Talking and delivering resolution
Dealing with separatist terrorism through democratic tools must require skill, energy, patience and as strong determination as ought to have been possessed in the security-dominated option. A short look at the court testimony of the enforced life term convict chieftain demonstrates in all aspects that, as early as early 1990s, there was an incredible traffic of messages between the chieftain and Turkish leaders. Not only today’s ailing Iraqi President Jalal Talabani was playing the go between but also an army of eminent personalities, and some officious journalists, were involved in that period’s “peace diplomacy.”
What happened? Gendarmerie commander Gen. Eşref Bitlis died in a plane crash many believed was an assassination, President Turgut Özal died and an iron-lady a la Turca came to power to scrap dialogue and civilian approaches and order security forces to exterminate the gang at any cost. 1994-95 were the years when tens of businessmen, academics, journalists, peace activists were killed and almost 2,000 people vanished, some 1600 of whom are still listed as missing. That period was a very traumatic one for the entire country. Those were the times when “those who die and those who kill for the state” were considered “equally noble.”
In 1998, Syria was compelled to kick out the chieftain. Consequently he was captured as he was leaving the Greek ambassadorial residence in Kenya, and a new era started in the quagmire. The cruel beast of yesterday was today’s “repentant” inmate, pleading to serve the Turkish state in any way possible. In military terms the gang was “defeated.” Up until 2004, there was mostly a lull in terrorist activity. From 2004 on however, terrorism-related violence resurrected.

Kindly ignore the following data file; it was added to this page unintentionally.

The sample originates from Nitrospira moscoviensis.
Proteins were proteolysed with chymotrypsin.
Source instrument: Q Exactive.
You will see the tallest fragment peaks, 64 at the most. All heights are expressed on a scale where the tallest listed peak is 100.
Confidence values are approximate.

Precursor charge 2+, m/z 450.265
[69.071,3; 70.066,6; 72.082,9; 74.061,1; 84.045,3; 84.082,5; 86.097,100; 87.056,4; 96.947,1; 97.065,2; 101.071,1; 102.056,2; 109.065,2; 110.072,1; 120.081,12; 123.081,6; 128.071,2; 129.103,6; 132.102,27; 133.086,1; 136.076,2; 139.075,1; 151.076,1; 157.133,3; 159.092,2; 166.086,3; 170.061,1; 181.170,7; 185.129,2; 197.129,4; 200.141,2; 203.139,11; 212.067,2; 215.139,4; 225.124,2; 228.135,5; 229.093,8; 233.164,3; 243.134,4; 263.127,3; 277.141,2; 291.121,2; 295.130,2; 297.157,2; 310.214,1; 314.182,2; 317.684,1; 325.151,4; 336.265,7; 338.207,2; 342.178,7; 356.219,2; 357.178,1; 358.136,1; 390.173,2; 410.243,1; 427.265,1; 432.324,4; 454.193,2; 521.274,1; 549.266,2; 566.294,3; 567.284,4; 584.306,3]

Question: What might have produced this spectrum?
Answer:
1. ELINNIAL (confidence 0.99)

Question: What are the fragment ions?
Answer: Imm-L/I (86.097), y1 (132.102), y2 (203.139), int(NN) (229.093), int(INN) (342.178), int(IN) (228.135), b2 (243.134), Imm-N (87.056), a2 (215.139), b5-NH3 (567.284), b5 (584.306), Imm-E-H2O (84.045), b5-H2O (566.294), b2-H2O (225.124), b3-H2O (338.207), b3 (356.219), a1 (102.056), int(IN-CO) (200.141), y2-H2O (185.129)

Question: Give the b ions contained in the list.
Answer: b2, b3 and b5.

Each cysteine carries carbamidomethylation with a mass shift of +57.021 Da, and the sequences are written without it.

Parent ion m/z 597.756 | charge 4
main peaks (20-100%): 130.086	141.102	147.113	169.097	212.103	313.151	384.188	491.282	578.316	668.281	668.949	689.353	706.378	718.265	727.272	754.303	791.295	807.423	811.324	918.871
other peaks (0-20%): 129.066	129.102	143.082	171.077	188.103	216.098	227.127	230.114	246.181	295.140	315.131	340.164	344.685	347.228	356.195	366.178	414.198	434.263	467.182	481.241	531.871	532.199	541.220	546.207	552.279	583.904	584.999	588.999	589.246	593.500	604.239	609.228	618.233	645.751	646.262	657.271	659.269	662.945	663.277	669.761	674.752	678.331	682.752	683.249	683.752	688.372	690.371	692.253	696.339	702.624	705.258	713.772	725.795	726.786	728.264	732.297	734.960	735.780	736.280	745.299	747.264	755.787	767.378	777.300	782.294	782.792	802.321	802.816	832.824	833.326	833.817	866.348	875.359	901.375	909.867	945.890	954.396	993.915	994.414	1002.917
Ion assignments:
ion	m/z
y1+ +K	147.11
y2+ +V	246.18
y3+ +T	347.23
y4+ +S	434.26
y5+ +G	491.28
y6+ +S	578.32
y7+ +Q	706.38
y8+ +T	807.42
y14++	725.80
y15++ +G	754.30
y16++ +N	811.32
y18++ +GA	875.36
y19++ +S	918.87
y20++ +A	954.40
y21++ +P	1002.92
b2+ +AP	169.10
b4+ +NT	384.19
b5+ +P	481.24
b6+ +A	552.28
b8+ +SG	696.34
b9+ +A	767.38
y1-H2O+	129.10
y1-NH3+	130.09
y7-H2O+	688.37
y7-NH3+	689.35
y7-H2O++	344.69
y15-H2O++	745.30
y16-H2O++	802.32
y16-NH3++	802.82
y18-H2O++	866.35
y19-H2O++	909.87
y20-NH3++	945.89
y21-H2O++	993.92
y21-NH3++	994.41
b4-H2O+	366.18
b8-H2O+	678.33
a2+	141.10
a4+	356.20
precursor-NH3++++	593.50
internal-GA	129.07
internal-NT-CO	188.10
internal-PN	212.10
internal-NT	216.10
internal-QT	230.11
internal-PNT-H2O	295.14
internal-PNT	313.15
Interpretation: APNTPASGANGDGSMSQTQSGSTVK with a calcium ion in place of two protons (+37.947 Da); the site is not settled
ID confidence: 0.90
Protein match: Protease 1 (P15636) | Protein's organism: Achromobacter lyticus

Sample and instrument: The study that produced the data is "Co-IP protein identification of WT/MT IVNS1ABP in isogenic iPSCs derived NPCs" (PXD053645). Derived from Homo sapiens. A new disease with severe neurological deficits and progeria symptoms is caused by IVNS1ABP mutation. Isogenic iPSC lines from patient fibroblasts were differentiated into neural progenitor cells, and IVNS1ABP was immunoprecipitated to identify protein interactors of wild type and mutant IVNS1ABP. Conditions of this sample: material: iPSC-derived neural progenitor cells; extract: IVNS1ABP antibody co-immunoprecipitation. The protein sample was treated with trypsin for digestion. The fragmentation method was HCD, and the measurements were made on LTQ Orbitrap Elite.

At the height of terrorism-related violence in 2006, the so-called Oslo process started between the gang and the Turkish intelligence organization, with the “active participation” of the prime ministry. That process faltered when minutes of some talks were “mysteriously” leaked. Then three years later came the Habur initiative. That effort was also very pragmatic. People would be shown terrorists coming down the mountain in herds and reintegrating into the society peacefully after they were cleared off all charges at a makeshift tent court established right at the border. That effort as well underestimated the size of the terrorism conglomerate. Soon the whole event was turned into a tent theatre; terrorists started dancing on busses and mocking the nation and the state. Process collapsed.
Now, for a last time the government says it wants to give peace language and civilian politics a last chance to strike a deal with the gang. This time while the government is directly talking with the chieftain, the message traffic is between the chieftain and his gang. Is there a possibility of success?
I sincerely hope we have that possibility. Yet the gang has become multi-billion-dollar enterprise of all sorts of illegality. Is it possible to liquidate it? To what extent that can be achieved; talking resolution is something but delivering it is something else… far more difficult.